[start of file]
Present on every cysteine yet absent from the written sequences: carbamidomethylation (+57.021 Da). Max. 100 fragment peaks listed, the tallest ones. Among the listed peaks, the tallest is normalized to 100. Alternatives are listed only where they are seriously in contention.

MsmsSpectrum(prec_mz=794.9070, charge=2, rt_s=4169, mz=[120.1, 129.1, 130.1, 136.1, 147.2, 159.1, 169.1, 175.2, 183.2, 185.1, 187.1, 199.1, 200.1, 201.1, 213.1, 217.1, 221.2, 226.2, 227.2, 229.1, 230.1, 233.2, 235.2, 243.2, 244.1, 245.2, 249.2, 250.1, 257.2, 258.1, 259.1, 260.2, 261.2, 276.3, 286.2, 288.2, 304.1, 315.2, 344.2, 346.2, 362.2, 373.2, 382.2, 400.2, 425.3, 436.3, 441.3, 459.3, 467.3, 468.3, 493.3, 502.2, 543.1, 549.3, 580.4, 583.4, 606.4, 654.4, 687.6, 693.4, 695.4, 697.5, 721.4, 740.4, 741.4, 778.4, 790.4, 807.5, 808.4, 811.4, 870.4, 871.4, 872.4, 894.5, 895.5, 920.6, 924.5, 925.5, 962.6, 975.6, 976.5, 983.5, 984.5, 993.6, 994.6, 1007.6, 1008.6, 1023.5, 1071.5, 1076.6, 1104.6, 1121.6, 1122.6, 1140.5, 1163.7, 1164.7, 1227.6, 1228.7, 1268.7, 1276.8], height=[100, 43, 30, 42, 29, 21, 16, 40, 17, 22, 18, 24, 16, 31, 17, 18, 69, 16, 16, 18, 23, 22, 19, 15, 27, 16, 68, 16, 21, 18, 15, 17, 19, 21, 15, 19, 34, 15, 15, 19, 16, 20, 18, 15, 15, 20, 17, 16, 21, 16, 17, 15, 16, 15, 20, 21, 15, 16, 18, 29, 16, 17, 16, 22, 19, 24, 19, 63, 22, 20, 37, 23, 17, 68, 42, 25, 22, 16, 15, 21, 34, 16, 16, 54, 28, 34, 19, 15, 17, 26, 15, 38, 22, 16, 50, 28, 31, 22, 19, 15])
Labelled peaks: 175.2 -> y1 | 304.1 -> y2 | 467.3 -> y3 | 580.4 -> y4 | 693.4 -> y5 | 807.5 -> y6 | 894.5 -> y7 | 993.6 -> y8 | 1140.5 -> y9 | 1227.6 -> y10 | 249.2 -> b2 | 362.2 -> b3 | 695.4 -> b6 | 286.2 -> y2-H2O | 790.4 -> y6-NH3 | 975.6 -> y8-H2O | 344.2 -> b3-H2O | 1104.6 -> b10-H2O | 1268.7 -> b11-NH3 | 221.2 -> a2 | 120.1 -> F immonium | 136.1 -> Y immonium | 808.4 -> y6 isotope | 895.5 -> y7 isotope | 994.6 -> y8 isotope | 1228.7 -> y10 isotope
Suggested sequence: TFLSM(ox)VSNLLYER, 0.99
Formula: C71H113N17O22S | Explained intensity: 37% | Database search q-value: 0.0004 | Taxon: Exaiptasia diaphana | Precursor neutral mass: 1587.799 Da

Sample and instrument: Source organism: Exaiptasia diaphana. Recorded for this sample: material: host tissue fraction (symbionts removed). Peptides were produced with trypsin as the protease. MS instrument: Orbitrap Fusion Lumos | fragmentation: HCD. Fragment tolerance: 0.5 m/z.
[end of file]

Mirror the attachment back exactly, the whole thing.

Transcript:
Present on every cysteine yet absent from the written sequences: carbamidomethylation (+57.021 Da). Max. 100 fragment peaks listed, the tallest ones. Among the listed peaks, the tallest is normalized to 100. Alternatives are listed only where they are seriously in contention.

MsmsSpectrum(prec_mz=794.9070, charge=2, rt_s=4169, mz=[120.1, 129.1, 130.1, 136.1, 147.2, 159.1, 169.1, 175.2, 183.2, 185.1, 187.1, 199.1, 200.1, 201.1, 213.1, 217.1, 221.2, 226.2, 227.2, 229.1, 230.1, 233.2, 235.2, 243.2, 244.1, 245.2, 249.2, 250.1, 257.2, 258.1, 259.1, 260.2, 261.2, 276.3, 286.2, 288.2, 304.1, 315.2, 344.2, 346.2, 362.2, 373.2, 382.2, 400.2, 425.3, 436.3, 441.3, 459.3, 467.3, 468.3, 493.3, 502.2, 543.1, 549.3, 580.4, 583.4, 606.4, 654.4, 687.6, 693.4, 695.4, 697.5, 721.4, 740.4, 741.4, 778.4, 790.4, 807.5, 808.4, 811.4, 870.4, 871.4, 872.4, 894.5, 895.5, 920.6, 924.5, 925.5, 962.6, 975.6, 976.5, 983.5, 984.5, 993.6, 994.6, 1007.6, 1008.6, 1023.5, 1071.5, 1076.6, 1104.6, 1121.6, 1122.6, 1140.5, 1163.7, 1164.7, 1227.6, 1228.7, 1268.7, 1276.8], height=[100, 43, 30, 42, 29, 21, 16, 40, 17, 22, 18, 24, 16, 31, 17, 18, 69, 16, 16, 18, 23, 22, 19, 15, 27, 16, 68, 16, 21, 18, 15, 17, 19, 21, 15, 19, 34, 15, 15, 19, 16, 20, 18, 15, 15, 20, 17, 16, 21, 16, 17, 15, 16, 15, 20, 21, 15, 16, 18, 29, 16, 17, 16, 22, 19, 24, 19, 63, 22, 20, 37, 23, 17, 68, 42, 25, 22, 16, 15, 21, 34, 16, 16, 54, 28, 34, 19, 15, 17, 26, 15, 38, 22, 16, 50, 28, 31, 22, 19, 15])
Labelled peaks: 175.2 -> y1 | 304.1 -> y2 | 467.3 -> y3 | 580.4 -> y4 | 693.4 -> y5 | 807.5 -> y6 | 894.5 -> y7 | 993.6 -> y8 | 1140.5 -> y9 | 1227.6 -> y10 | 249.2 -> b2 | 362.2 -> b3 | 695.4 -> b6 | 286.2 -> y2-H2O | 790.4 -> y6-NH3 | 975.6 -> y8-H2O | 344.2 -> b3-H2O | 1104.6 -> b10-H2O | 1268.7 -> b11-NH3 | 221.2 -> a2 | 120.1 -> F immonium | 136.1 -> Y immonium | 808.4 -> y6 isotope | 895.5 -> y7 isotope | 994.6 -> y8 isotope | 1228.7 -> y10 isotope
Suggested sequence: TFLSM(ox)VSNLLYER, 0.99
Formula: C71H113N17O22S | Explained intensity: 37% | Database search q-value: 0.0004 | Taxon: Exaiptasia diaphana | Precursor neutral mass: 1587.799 Da

Sample and instrument: Source organism: Exaiptasia diaphana. Recorded for this sample: material: host tissue fraction (symbionts removed). Peptides were produced with trypsin as the protease. MS instrument: Orbitrap Fusion Lumos | fragmentation: HCD. Fragment tolerance: 0.5 m/z.